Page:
With a number of major public projects well underway, Detroit’s planners and lenders have renewed focus on the role of small business development in the city’s ongoing revitalization. Now the next step of putting these lessons to work nationwide is taking shape.
The famous urban planning pioneer Jane Jacobs knew well that such comeback stories are built block by block, with diverse and stable communities creating a contagious vitality that could spread street by street, neighbor by neighbor, to form a diverse and thriving city. Vibrant local businesses are these blocks’ bedrock.
But building these strong communities hinges on local businesses that can help them grow, and that’s no easy feat. Difficulty accessing capital, business networks, and understanding of steps required to create a successful business can be daunting to would-be business owners. However, collaborations like Detroit’s Entrepreneurs of Color Fund, can address each of these factors on behalf of the burgeoning businesses they serve.
A case study of one such business in Detroit is the House of Pure Vin, a wine store nestled in the thick of downtown. During its first 120 days in operation, the store’s three female African-American founders have seen a steady uptick in business. And, like many similar small businesses across the city, their success stems from extensive pre-opening planning and support from outside entities. The support the founders experienced is varied and multifaceted; it’s an example of a new small business development system working effectively, and is a model that cities around the US can strive to replicate.
The founders got their start at a retail boot camp offered by Tech Town, Detroit’s preeminent business accelerator and incubator. Their boot camp experience helped them qualify for the initial phase of the Detroit Development Fund’s (DDF) newly established Entrepreneurs of Color Fund, a $6.5 million lending program with financial backing from the JPMorgan Chase & Co. foundation and the W.K. Kellogg Foundation. But the EOC Fund is just one project backed by the DDF: in its role as a certified community development financial institution (CDFI) the Fund makes loans to countless small businesses and serves as advisor to a wide variety of entrepreneurs.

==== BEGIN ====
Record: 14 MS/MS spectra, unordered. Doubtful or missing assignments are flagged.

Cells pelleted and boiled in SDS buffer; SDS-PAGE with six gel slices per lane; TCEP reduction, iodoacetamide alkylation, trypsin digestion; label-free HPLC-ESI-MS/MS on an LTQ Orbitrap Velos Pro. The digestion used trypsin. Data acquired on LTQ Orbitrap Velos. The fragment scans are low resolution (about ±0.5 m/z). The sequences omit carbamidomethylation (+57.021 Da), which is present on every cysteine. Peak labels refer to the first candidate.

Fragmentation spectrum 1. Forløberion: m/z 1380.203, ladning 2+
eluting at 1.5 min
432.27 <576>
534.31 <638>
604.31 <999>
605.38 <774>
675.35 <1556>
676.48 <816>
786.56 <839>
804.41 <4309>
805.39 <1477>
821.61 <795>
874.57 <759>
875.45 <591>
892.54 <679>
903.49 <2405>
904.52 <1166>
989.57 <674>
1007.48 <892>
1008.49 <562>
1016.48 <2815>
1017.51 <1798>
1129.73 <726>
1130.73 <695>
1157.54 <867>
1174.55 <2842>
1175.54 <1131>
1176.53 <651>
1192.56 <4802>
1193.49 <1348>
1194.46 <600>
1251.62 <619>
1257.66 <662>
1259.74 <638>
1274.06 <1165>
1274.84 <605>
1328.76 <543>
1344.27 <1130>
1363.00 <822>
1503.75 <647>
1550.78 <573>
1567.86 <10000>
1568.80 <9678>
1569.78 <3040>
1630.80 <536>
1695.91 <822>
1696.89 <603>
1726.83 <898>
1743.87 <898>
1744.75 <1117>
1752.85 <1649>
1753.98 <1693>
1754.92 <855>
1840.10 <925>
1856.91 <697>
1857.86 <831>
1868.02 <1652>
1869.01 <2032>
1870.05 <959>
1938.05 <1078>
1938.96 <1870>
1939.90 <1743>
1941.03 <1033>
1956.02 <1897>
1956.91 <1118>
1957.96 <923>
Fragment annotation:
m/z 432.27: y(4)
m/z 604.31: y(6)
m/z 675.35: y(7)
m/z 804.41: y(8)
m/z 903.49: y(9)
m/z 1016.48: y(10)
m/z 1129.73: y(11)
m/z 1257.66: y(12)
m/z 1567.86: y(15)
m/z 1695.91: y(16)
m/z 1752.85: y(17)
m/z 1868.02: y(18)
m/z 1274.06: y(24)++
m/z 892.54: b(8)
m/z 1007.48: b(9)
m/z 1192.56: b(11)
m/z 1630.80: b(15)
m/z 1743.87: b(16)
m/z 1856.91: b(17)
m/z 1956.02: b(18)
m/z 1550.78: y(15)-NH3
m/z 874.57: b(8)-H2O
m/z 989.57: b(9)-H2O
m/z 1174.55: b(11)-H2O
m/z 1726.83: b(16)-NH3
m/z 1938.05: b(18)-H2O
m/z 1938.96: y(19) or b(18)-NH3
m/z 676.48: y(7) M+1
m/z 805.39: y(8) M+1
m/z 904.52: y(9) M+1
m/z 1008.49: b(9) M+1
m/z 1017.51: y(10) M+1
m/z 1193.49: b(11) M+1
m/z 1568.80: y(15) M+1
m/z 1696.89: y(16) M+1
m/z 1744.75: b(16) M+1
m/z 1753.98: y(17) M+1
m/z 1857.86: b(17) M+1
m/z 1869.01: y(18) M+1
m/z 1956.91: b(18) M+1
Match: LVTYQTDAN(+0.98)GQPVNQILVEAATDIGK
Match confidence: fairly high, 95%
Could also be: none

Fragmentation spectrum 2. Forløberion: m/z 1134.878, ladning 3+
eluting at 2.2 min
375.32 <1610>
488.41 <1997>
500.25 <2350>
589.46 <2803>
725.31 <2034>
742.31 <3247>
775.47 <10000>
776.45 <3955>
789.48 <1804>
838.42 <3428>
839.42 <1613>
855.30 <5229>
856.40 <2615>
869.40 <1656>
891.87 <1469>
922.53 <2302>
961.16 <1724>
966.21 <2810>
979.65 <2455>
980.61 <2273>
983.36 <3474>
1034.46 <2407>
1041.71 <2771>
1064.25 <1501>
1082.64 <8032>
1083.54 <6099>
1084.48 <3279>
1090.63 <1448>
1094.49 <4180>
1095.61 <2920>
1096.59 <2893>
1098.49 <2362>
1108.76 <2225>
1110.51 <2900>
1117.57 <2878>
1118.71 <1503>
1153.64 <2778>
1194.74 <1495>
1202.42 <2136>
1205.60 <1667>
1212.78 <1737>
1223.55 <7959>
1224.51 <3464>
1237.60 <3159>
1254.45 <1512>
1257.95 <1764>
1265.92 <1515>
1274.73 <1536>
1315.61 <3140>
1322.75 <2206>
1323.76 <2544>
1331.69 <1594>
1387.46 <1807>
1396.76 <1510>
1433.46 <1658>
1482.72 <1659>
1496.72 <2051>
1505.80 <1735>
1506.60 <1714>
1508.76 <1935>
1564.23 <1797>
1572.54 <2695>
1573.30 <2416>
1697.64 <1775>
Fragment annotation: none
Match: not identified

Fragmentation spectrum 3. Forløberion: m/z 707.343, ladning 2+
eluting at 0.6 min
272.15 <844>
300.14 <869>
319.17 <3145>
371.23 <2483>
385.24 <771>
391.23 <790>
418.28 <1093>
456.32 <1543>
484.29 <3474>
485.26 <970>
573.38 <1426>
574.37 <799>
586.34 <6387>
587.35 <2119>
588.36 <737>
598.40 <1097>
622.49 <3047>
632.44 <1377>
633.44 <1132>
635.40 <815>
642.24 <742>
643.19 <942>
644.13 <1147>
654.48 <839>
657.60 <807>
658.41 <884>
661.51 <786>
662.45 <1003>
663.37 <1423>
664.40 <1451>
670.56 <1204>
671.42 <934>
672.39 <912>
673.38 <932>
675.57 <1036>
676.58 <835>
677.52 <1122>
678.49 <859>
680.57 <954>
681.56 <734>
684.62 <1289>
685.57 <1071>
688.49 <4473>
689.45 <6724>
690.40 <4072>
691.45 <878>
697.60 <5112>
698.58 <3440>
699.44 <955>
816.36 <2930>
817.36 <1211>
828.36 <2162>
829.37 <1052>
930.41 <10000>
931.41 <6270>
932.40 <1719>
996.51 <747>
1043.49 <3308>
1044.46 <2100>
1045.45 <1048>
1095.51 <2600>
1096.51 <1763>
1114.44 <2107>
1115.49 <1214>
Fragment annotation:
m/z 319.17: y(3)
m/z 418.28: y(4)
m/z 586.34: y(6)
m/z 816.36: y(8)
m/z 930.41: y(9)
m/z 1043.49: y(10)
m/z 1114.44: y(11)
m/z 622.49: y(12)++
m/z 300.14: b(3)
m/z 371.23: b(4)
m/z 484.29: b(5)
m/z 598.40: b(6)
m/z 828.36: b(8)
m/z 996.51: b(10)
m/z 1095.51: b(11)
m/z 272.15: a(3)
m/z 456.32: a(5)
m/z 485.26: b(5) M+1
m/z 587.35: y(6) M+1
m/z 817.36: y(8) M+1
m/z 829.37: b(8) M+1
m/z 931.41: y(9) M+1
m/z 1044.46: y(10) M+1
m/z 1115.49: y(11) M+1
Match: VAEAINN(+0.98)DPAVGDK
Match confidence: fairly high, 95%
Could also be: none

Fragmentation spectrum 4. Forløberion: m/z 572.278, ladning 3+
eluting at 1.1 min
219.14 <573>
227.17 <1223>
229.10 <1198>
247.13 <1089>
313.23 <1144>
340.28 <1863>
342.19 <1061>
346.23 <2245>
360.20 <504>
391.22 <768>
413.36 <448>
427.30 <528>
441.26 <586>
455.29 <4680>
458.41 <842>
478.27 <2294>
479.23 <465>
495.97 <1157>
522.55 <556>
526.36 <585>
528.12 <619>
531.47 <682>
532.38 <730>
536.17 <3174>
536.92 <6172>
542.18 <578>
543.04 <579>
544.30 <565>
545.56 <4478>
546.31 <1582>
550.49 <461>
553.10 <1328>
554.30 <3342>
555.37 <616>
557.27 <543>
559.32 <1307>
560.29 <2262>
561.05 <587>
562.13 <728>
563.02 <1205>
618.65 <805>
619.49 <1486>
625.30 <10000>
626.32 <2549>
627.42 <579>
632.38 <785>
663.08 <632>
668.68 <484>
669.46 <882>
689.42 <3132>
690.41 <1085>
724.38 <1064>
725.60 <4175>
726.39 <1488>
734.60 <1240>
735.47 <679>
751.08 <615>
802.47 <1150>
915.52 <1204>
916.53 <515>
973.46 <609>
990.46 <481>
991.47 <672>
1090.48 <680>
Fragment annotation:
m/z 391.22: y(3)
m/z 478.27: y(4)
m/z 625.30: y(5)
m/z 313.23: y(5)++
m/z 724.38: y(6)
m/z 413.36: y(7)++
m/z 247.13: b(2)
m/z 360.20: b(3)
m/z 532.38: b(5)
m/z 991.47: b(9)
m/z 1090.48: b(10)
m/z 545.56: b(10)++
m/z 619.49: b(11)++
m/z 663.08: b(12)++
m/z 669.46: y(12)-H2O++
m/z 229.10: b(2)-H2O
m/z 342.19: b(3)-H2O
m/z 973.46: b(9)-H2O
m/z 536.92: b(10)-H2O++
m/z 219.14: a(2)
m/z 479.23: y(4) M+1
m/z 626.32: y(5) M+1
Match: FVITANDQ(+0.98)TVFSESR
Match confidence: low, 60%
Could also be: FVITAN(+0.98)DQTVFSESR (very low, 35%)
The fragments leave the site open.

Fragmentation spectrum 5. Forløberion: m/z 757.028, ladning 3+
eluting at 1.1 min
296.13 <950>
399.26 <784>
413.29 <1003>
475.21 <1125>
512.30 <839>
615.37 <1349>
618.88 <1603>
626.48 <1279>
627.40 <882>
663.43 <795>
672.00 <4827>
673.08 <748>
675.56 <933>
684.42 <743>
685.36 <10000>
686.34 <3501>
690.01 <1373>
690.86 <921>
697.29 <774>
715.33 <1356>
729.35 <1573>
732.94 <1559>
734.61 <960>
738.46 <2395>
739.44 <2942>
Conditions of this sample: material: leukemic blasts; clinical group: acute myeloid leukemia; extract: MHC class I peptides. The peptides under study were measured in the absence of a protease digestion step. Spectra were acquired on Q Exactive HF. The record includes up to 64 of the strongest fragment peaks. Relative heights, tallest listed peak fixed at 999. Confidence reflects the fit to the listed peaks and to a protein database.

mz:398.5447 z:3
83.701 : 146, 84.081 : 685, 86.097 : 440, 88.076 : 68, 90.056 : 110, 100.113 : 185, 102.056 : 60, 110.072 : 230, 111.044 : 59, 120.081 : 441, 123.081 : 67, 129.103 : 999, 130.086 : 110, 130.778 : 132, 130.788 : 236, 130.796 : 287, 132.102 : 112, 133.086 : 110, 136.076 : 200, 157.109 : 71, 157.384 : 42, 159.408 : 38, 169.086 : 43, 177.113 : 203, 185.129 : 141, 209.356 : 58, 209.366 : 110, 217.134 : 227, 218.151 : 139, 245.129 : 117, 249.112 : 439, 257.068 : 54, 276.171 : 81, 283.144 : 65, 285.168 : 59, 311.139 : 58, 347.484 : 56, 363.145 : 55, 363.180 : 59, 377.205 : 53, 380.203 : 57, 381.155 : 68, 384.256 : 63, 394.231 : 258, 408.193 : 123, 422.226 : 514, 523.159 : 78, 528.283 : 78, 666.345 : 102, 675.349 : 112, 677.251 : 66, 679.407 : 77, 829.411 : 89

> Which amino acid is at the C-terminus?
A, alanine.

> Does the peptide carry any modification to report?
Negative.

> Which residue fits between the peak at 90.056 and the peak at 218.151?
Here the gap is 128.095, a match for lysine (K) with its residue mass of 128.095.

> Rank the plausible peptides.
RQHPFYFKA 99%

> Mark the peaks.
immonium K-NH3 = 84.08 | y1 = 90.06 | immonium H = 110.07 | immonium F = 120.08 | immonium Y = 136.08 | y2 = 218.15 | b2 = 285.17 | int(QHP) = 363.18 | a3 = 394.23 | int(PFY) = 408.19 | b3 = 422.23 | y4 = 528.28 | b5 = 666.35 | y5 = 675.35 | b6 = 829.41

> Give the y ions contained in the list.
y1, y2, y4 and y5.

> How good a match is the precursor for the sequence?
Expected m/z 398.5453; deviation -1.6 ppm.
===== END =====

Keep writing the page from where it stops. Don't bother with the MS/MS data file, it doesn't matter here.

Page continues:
“We felt they needed some assistance in addition to the retail boot camp,” DDF President Ray Waters explained. “We sent them to another business partner of ours called Lifeline Business Consulting… for fine tuning the business plan and their projections.” There, the team received guidance from seasoned retail veterans in tackling challenges such as the store build out and integrating a point of sale system. DDF helped House of Pure Vin budget as accurately as possible, and when inevitable overages arose, they leveraged their funding network, pulling in another CDFI for an additional investment.
The ability of new businesses to kickstart a local economy is anecdotally clear, but is also supported by US jobs data. A recent US Census-guided study found that while first-year businesses account for only 3% of total US employment, they are responsible for 20% of annual hiring activity—startups are more reliable job creators than larger legacy companies that employ more people but hire less frequently. In other words, these entities are crucial for growth and generating new jobs.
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